AUSTIN, Texas Landscapes with large amounts of paved roads and impervious construction have lower numbers of ground-nesting bumblebees, which are important native pollinators, a study from The University of Texas at Austin and the University of California, Berkeley shows.
The study suggests that management strategies that reduce the local use of pavement and increase natural habitat within the landscape could improve nesting opportunities for wild bees and help protect food supplies around the word.
The study also suggests that increasing the number of species-rich flowering patches in suburban and urban gardens, farms and restored habitats could provide pathways for bees to forage and improve pollination services over larger areas.
The findings have major implications for global pollinator conservation on a rapidly urbanizing planet.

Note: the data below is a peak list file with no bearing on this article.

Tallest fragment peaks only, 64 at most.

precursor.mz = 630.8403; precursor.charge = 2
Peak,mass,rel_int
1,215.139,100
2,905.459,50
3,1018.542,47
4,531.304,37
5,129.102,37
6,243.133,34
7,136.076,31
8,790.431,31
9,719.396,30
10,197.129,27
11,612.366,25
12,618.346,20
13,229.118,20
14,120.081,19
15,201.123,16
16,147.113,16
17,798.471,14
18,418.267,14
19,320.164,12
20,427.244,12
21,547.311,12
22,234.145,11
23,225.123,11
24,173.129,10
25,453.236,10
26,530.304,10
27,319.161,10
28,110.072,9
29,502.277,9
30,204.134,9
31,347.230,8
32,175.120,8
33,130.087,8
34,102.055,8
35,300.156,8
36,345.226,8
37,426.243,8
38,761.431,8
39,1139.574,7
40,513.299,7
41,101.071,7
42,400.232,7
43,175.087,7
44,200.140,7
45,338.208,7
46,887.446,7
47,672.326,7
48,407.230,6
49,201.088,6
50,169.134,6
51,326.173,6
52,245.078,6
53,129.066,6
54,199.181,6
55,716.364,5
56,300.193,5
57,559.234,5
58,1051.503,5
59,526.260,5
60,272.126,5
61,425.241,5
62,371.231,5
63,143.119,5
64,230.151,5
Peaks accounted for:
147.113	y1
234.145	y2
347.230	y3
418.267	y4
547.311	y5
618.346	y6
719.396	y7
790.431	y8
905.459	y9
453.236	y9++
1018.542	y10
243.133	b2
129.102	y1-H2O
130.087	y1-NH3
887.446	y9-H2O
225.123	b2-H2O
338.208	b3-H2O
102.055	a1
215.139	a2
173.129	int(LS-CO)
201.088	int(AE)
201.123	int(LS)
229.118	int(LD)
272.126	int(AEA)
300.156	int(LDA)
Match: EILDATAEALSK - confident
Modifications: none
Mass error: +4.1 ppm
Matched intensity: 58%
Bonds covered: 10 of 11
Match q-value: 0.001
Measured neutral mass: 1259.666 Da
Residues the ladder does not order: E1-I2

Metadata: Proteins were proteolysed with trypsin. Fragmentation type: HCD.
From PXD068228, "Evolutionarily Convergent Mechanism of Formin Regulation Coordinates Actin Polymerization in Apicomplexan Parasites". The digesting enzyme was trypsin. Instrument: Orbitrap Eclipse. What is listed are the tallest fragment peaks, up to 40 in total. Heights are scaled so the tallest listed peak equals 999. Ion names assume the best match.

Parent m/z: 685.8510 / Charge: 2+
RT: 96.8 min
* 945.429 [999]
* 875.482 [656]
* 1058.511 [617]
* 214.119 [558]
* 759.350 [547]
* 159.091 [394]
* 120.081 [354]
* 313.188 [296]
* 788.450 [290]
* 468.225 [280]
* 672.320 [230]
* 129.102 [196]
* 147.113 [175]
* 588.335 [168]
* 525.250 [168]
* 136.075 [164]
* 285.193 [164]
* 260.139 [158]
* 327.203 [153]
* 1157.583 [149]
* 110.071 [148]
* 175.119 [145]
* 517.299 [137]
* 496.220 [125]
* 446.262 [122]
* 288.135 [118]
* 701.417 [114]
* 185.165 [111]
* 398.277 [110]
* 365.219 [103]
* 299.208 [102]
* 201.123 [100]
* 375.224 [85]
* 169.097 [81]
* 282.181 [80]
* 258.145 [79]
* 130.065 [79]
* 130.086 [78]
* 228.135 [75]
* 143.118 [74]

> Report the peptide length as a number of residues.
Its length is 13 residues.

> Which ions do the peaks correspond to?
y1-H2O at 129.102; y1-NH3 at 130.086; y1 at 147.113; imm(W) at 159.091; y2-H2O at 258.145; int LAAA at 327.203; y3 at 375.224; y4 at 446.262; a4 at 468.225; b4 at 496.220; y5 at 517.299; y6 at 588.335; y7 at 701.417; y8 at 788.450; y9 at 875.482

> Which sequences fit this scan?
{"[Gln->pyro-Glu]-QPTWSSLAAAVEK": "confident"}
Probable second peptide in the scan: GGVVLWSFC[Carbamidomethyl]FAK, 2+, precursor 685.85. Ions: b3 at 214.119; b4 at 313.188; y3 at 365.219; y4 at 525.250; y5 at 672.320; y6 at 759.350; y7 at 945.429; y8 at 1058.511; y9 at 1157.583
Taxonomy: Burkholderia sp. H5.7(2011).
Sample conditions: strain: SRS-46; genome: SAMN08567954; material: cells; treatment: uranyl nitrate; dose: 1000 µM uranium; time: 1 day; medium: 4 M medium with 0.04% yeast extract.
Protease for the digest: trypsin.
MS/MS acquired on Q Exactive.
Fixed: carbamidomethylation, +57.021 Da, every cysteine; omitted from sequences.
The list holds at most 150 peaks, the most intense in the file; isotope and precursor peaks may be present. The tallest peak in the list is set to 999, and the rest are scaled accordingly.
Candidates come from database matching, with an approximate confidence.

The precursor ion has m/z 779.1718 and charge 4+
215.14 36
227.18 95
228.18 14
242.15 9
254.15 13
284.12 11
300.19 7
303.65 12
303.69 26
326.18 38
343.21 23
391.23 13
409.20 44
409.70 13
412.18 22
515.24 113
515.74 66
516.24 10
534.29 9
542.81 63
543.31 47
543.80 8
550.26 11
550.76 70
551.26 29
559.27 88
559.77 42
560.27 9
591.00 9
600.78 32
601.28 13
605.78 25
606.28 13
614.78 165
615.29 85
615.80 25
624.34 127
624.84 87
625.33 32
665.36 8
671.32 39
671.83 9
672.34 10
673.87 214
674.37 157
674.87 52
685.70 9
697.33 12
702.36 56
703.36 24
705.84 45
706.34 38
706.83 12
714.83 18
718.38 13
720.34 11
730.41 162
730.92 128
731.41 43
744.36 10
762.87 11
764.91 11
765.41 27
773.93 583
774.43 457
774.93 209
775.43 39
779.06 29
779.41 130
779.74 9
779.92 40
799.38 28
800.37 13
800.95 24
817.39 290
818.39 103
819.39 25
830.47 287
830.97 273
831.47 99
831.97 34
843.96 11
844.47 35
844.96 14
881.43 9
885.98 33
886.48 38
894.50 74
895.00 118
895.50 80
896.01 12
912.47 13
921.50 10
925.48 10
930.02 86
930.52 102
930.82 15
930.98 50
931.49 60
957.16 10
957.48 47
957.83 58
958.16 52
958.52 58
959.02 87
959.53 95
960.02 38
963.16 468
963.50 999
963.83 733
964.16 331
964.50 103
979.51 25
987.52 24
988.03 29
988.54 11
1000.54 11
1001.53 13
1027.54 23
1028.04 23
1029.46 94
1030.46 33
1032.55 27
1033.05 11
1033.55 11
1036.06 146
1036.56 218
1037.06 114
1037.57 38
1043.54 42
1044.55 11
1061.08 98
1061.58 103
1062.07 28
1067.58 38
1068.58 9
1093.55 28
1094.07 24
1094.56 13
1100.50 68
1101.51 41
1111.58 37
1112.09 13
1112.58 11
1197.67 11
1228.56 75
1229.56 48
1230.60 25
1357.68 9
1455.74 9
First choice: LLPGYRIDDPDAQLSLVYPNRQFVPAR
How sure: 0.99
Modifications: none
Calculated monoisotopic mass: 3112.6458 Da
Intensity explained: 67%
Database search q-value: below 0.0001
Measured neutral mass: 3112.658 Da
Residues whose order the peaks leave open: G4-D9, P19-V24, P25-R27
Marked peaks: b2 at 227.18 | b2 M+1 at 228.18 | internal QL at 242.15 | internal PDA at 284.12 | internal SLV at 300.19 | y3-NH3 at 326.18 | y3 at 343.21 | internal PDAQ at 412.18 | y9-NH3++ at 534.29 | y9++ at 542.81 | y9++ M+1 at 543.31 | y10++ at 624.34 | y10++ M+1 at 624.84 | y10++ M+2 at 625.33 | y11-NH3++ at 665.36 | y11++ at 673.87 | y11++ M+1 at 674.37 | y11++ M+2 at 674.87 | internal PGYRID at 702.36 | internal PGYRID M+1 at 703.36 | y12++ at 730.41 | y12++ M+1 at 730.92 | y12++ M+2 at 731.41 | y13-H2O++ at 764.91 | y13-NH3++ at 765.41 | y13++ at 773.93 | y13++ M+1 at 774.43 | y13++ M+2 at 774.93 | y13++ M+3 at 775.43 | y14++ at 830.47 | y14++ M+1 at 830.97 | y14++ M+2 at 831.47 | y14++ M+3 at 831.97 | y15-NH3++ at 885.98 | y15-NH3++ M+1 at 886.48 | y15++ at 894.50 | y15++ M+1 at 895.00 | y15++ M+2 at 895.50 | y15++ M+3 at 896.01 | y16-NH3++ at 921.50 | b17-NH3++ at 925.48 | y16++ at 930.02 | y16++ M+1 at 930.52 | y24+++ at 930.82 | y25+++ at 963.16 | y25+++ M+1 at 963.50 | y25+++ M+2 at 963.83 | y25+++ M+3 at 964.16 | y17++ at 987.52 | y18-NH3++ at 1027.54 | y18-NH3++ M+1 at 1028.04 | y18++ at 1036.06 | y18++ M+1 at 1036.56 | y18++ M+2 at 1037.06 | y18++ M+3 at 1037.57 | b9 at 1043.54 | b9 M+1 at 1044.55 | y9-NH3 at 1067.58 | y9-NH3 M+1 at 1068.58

"We are potentially in a pollinator crisis," said Shalene Jha, lead author and assistant professor of biology at The University of Texas at Austin. "Honey bees are declining precipitously, and wild bees have also been exhibiting population declines across the globe. Native bees provide critical pollination services for fruit, nut, fiber and forage crops. Understanding how bees move around the landscape can help us both preserve biodiversity and improve crop yields."
Animal pollination is estimated to be worth over $200 billion in global crop yields.
For the research, published in the journal PNAS, Jha and senior author Claire Kremen, a professor at UC Berkeley's Department of Environmental Science, Policy and Management, studied a native California bumblebee, Bombus vosnesenskii, in habitats across exurban areas, farms and nature reserves.
In addition to finding that pavement negatively affects the bees, the scientists discovered that:
|Contact: Shalene Jha|
University of Texas at Austin